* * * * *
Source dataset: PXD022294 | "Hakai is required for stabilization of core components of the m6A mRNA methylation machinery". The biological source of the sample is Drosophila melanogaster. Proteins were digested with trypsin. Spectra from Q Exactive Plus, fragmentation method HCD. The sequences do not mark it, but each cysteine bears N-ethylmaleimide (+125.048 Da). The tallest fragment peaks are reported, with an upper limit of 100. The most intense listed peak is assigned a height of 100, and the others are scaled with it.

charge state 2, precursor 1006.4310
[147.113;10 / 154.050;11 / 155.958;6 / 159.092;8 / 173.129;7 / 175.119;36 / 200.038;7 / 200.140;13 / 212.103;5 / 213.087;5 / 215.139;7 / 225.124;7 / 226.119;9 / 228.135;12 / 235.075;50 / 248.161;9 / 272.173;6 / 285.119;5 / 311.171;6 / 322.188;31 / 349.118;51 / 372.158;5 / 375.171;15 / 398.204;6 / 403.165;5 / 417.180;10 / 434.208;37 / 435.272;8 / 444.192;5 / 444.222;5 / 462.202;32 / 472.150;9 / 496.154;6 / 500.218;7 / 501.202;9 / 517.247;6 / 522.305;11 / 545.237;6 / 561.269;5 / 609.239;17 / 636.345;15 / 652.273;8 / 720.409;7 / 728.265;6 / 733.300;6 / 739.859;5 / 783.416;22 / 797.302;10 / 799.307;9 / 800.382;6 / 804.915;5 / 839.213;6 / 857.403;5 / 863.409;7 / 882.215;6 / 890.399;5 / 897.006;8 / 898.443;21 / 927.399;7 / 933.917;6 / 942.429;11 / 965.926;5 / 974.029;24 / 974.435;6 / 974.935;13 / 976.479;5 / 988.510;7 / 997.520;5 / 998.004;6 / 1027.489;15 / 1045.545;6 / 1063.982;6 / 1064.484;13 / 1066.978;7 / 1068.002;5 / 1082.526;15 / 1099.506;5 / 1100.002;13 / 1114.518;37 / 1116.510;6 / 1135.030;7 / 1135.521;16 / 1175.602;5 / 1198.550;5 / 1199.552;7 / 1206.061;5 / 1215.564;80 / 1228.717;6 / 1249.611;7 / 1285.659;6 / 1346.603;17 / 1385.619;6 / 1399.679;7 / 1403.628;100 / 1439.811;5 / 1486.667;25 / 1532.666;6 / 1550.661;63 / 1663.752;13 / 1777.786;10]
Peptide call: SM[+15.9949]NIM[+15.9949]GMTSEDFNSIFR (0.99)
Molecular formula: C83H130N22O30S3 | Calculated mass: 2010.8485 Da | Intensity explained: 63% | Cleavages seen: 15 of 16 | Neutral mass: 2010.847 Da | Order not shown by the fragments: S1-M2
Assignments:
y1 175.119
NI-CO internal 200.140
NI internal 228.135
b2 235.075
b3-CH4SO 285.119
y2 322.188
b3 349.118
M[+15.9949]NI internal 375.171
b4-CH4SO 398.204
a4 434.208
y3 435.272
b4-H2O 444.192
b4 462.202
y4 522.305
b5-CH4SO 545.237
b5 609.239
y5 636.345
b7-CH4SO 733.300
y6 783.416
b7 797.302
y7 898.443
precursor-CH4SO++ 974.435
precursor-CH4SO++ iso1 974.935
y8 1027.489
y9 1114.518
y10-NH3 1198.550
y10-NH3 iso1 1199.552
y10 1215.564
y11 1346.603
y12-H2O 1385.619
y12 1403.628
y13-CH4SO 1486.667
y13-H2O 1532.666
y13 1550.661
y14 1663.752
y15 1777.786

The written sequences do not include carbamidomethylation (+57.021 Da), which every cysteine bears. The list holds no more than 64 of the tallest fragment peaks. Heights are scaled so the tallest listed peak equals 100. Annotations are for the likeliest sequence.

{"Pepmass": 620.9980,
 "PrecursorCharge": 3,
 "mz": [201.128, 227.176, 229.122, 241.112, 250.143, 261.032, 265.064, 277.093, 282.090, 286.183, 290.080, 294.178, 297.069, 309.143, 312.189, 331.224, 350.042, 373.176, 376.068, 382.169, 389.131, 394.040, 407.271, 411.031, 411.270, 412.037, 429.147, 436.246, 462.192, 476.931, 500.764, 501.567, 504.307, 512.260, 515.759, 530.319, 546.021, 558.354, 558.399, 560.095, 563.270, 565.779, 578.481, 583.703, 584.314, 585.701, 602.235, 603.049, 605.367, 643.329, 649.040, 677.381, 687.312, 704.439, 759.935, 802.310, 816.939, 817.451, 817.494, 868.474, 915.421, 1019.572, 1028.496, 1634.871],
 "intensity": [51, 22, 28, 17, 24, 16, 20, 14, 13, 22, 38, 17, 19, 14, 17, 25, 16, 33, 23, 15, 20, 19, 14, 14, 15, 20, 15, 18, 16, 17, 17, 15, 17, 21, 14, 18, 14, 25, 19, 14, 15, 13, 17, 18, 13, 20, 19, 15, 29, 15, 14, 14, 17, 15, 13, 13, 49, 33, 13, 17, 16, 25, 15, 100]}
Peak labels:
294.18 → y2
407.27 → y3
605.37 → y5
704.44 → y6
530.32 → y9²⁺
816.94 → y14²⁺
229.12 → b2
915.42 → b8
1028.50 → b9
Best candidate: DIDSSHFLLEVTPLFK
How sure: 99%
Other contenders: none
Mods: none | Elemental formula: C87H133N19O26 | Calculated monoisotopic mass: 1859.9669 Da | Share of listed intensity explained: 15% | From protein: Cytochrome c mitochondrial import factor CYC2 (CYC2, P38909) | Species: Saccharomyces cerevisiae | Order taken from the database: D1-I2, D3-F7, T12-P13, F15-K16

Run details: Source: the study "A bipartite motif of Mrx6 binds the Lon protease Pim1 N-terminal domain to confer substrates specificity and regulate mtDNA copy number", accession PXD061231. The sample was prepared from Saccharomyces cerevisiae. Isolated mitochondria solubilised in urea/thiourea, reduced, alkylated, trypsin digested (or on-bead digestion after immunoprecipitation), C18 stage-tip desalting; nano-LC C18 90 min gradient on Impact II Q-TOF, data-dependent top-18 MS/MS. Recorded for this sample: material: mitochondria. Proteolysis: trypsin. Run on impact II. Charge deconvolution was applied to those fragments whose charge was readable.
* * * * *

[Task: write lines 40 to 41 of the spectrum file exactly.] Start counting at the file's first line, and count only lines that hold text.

y13 1550.661
y14 1663.752